Albanese v. FEC
On March 12, 1996, the U.S. Court of Appeals for the Second Circuit affirmed the district court's decision to dismiss this case for lack of standing.
This suit was brought by Sal Albanese, who chose not to challenge Representative Susan Molinari in 1994 after his unsuccessful attempt to unseat her in 1992, and on behalf of a number of his supporters.
In their original suit, plaintiffs challenged the constitutionality of the federal electoral system on the grounds that it financially handicapped campaigns to unseat an incumbent, thus discouraging potential candidacies. In an amended complaint, they specifically challenged the constitutionality of the Federal Election Campaign Act (the Act)—alleging that it authorizes the use of private monies in federal elections-and the franking privileges enjoyed by incumbents.
District court ruling
In determining that plaintiffs lacked standing to bring this suit, the court applied the three-part test for standing; this test requires plaintiffs to identify (1) an actual injury that (2) is caused by the challenged act and (3) is likely to be redressed by the relief requested. The court found that plaintiffs in this case failed all three parts of this test.
Plaintiffs failed the first part because plaintiffs represented a potential candidate and supporters of his would-be campaign, rendering their alleged injury "abstract and conjectural." For instance, their alleged injury that large contributors diminish the influence of those who cannot give as much was "abstract and remote" in this case since the campaign that plaintiffs wished to support did not exist.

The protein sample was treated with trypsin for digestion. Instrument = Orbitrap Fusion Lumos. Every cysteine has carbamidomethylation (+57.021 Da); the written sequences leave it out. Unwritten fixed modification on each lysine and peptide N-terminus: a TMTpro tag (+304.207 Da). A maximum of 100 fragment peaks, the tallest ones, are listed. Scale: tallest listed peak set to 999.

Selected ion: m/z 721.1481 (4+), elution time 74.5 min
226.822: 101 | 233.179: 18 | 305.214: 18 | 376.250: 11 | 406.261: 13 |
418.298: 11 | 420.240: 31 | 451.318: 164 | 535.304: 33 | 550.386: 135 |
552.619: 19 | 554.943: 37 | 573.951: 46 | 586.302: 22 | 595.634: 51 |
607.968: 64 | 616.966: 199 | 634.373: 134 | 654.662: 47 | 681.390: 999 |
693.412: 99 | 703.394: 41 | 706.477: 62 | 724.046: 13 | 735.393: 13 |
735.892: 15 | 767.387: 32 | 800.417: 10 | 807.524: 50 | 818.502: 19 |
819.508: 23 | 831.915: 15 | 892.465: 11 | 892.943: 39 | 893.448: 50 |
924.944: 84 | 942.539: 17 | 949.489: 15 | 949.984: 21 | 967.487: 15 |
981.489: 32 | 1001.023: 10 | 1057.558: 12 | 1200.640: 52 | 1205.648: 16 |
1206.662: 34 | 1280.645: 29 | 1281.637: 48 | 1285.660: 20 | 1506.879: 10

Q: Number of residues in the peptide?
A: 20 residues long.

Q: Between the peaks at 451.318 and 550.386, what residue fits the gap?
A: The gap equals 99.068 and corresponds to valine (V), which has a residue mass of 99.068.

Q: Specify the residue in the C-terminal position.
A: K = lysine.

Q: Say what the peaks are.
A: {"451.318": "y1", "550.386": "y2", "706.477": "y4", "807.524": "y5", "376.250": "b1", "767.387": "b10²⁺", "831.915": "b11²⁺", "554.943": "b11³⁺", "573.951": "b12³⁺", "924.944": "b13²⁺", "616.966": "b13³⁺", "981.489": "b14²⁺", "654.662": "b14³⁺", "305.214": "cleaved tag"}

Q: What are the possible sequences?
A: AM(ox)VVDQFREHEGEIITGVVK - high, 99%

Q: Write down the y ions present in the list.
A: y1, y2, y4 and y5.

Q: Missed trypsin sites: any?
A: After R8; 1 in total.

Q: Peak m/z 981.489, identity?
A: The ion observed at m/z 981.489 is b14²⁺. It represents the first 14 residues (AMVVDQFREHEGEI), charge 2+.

Plaintiffs failed the second part because, since their alleged injury was theoretical, they could not provide tangible evidence that the injury was caused by the Act. The court noted, "We will never know how much money might have been contributed to [Albanese's campaign] and how successful he might have been at the polls . . . ." The court further stated that, "Albanese opted not to participate in the election process; he was not prevented from doing so." The alleged injuries, therefore, were not traceable to the Act.
Lastly, plaintiffs failed the third part because their suggested remedy-to declare the Act unconstitutional-would not redress the injury. The court stated, "[If] plaintiffs' goal is to eliminate the contribution of private funds to politicians and thereby level the electoral playing field, declaring the [Act]-a statute which limits such contributions-unconstitutional cannot be said to redress plaintiffs' injury."
Additionally, the court cited Buckley v. Valeo as a legal precedent upholding the constitutionality of the Act, and several other court decisions similarly upholding the constitutionality of the franking statute.
In closing, the court declared that it was outside its jurisdiction to address the plaintiffs' grievance, and that plaintiffs had to seek relief through the legislative and executive branches of government: "To the extent that the plaintiffs believe that a modification of the process would enhance its integrity, they must make the case for the validity of that belief with the political branches of our government. For just as fundamental to the political order of this democracy is the doctrine of separation of powers and the limited jurisdiction conferred upon the federal judiciary within that political order."